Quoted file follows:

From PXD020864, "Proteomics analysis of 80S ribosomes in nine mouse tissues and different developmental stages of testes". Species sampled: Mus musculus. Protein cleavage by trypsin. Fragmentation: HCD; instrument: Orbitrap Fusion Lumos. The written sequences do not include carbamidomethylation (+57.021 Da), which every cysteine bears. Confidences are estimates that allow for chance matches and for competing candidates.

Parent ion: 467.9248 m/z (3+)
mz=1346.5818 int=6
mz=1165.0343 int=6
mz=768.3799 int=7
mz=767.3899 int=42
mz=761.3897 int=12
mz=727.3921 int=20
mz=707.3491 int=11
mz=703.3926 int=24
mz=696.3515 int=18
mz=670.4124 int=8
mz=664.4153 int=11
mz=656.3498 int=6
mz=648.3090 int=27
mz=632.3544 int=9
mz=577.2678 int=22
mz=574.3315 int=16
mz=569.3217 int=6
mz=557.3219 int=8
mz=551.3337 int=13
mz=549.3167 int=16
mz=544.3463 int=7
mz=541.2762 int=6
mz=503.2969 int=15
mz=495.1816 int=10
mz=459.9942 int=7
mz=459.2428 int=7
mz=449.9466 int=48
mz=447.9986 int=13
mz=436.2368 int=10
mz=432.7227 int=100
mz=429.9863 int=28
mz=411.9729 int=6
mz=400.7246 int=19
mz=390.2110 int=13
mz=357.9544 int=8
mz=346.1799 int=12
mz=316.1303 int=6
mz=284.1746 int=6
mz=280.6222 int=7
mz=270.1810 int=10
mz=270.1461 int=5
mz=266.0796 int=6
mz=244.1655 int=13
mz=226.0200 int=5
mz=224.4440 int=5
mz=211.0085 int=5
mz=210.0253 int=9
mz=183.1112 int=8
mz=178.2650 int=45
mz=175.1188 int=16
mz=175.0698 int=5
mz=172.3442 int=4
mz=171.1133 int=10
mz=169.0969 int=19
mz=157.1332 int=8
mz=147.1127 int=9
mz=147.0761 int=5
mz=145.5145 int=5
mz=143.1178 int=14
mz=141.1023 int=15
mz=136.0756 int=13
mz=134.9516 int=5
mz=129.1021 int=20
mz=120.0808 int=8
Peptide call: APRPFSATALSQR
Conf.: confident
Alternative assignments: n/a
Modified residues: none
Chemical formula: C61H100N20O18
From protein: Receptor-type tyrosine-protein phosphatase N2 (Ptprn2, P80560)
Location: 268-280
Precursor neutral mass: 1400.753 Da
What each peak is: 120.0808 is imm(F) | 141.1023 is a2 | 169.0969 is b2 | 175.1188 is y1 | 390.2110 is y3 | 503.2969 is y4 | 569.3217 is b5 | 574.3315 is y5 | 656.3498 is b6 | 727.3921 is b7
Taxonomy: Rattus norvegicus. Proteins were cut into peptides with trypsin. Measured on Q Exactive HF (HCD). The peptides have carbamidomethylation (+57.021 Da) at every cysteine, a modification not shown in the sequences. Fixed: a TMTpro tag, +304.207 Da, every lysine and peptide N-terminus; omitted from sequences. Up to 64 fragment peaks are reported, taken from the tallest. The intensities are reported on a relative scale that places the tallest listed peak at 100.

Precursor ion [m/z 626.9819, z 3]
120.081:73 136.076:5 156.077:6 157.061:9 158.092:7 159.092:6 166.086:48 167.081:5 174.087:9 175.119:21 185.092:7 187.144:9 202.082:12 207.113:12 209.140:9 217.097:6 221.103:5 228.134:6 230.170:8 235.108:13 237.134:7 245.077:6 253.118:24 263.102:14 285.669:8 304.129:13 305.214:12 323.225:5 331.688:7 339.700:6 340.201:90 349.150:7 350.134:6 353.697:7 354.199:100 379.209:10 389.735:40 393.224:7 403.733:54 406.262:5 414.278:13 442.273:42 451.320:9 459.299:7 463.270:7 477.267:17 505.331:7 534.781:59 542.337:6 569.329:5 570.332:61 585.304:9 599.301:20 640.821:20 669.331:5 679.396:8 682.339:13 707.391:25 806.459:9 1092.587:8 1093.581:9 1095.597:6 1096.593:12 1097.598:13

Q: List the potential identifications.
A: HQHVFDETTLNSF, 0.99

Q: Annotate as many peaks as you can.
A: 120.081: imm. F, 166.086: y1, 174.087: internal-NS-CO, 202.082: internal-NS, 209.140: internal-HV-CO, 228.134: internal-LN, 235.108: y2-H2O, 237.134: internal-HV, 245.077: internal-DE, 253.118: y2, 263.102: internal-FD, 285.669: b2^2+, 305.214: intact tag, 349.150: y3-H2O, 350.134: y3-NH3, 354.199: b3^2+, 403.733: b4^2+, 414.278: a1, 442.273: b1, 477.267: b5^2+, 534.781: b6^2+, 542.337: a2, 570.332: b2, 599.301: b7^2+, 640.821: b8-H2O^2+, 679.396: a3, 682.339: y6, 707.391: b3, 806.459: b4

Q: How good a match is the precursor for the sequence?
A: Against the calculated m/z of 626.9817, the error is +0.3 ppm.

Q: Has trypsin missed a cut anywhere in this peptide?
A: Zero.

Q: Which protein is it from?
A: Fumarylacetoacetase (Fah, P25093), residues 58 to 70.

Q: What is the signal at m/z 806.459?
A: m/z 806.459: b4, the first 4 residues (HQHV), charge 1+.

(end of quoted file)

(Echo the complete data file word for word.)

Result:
From PXD020864, "Proteomics analysis of 80S ribosomes in nine mouse tissues and different developmental stages of testes". Species sampled: Mus musculus. Protein cleavage by trypsin. Fragmentation: HCD; instrument: Orbitrap Fusion Lumos. The written sequences do not include carbamidomethylation (+57.021 Da), which every cysteine bears. Confidences are estimates that allow for chance matches and for competing candidates.

Parent ion: 467.9248 m/z (3+)
mz=1346.5818 int=6
mz=1165.0343 int=6
mz=768.3799 int=7
mz=767.3899 int=42
mz=761.3897 int=12
mz=727.3921 int=20
mz=707.3491 int=11
mz=703.3926 int=24
mz=696.3515 int=18
mz=670.4124 int=8
mz=664.4153 int=11
mz=656.3498 int=6
mz=648.3090 int=27
mz=632.3544 int=9
mz=577.2678 int=22
mz=574.3315 int=16
mz=569.3217 int=6
mz=557.3219 int=8
mz=551.3337 int=13
mz=549.3167 int=16
mz=544.3463 int=7
mz=541.2762 int=6
mz=503.2969 int=15
mz=495.1816 int=10
mz=459.9942 int=7
mz=459.2428 int=7
mz=449.9466 int=48
mz=447.9986 int=13
mz=436.2368 int=10
mz=432.7227 int=100
mz=429.9863 int=28
mz=411.9729 int=6
mz=400.7246 int=19
mz=390.2110 int=13
mz=357.9544 int=8
mz=346.1799 int=12
mz=316.1303 int=6
mz=284.1746 int=6
mz=280.6222 int=7
mz=270.1810 int=10
mz=270.1461 int=5
mz=266.0796 int=6
mz=244.1655 int=13
mz=226.0200 int=5
mz=224.4440 int=5
mz=211.0085 int=5
mz=210.0253 int=9
mz=183.1112 int=8
mz=178.2650 int=45
mz=175.1188 int=16
mz=175.0698 int=5
mz=172.3442 int=4
mz=171.1133 int=10
mz=169.0969 int=19
mz=157.1332 int=8
mz=147.1127 int=9
mz=147.0761 int=5
mz=145.5145 int=5
mz=143.1178 int=14
mz=141.1023 int=15
mz=136.0756 int=13
mz=134.9516 int=5
mz=129.1021 int=20
mz=120.0808 int=8
Peptide call: APRPFSATALSQR
Conf.: confident
Alternative assignments: n/a
Modified residues: none
Chemical formula: C61H100N20O18
From protein: Receptor-type tyrosine-protein phosphatase N2 (Ptprn2, P80560)
Location: 268-280
Precursor neutral mass: 1400.753 Da
What each peak is: 120.0808 is imm(F) | 141.1023 is a2 | 169.0969 is b2 | 175.1188 is y1 | 390.2110 is y3 | 503.2969 is y4 | 569.3217 is b5 | 574.3315 is y5 | 656.3498 is b6 | 727.3921 is b7
Taxonomy: Rattus norvegicus. Proteins were cut into peptides with trypsin. Measured on Q Exactive HF (HCD). The peptides have carbamidomethylation (+57.021 Da) at every cysteine, a modification not shown in the sequences. Fixed: a TMTpro tag, +304.207 Da, every lysine and peptide N-terminus; omitted from sequences. Up to 64 fragment peaks are reported, taken from the tallest. The intensities are reported on a relative scale that places the tallest listed peak at 100.

Precursor ion [m/z 626.9819, z 3]
120.081:73 136.076:5 156.077:6 157.061:9 158.092:7 159.092:6 166.086:48 167.081:5 174.087:9 175.119:21 185.092:7 187.144:9 202.082:12 207.113:12 209.140:9 217.097:6 221.103:5 228.134:6 230.170:8 235.108:13 237.134:7 245.077:6 253.118:24 263.102:14 285.669:8 304.129:13 305.214:12 323.225:5 331.688:7 339.700:6 340.201:90 349.150:7 350.134:6 353.697:7 354.199:100 379.209:10 389.735:40 393.224:7 403.733:54 406.262:5 414.278:13 442.273:42 451.320:9 459.299:7 463.270:7 477.267:17 505.331:7 534.781:59 542.337:6 569.329:5 570.332:61 585.304:9 599.301:20 640.821:20 669.331:5 679.396:8 682.339:13 707.391:25 806.459:9 1092.587:8 1093.581:9 1095.597:6 1096.593:12 1097.598:13

Q: List the potential identifications.
A: HQHVFDETTLNSF, 0.99

Q: Annotate as many peaks as you can.
A: 120.081: imm. F, 166.086: y1, 174.087: internal-NS-CO, 202.082: internal-NS, 209.140: internal-HV-CO, 228.134: internal-LN, 235.108: y2-H2O, 237.134: internal-HV, 245.077: internal-DE, 253.118: y2, 263.102: internal-FD, 285.669: b2^2+, 305.214: intact tag, 349.150: y3-H2O, 350.134: y3-NH3, 354.199: b3^2+, 403.733: b4^2+, 414.278: a1, 442.273: b1, 477.267: b5^2+, 534.781: b6^2+, 542.337: a2, 570.332: b2, 599.301: b7^2+, 640.821: b8-H2O^2+, 679.396: a3, 682.339: y6, 707.391: b3, 806.459: b4

Q: How good a match is the precursor for the sequence?
A: Against the calculated m/z of 626.9817, the error is +0.3 ppm.

Q: Has trypsin missed a cut anywhere in this peptide?
A: Zero.

Q: Which protein is it from?
A: Fumarylacetoacetase (Fah, P25093), residues 58 to 70.

Q: What is the signal at m/z 806.459?
A: m/z 806.459: b4, the first 4 residues (HQHV), charge 1+.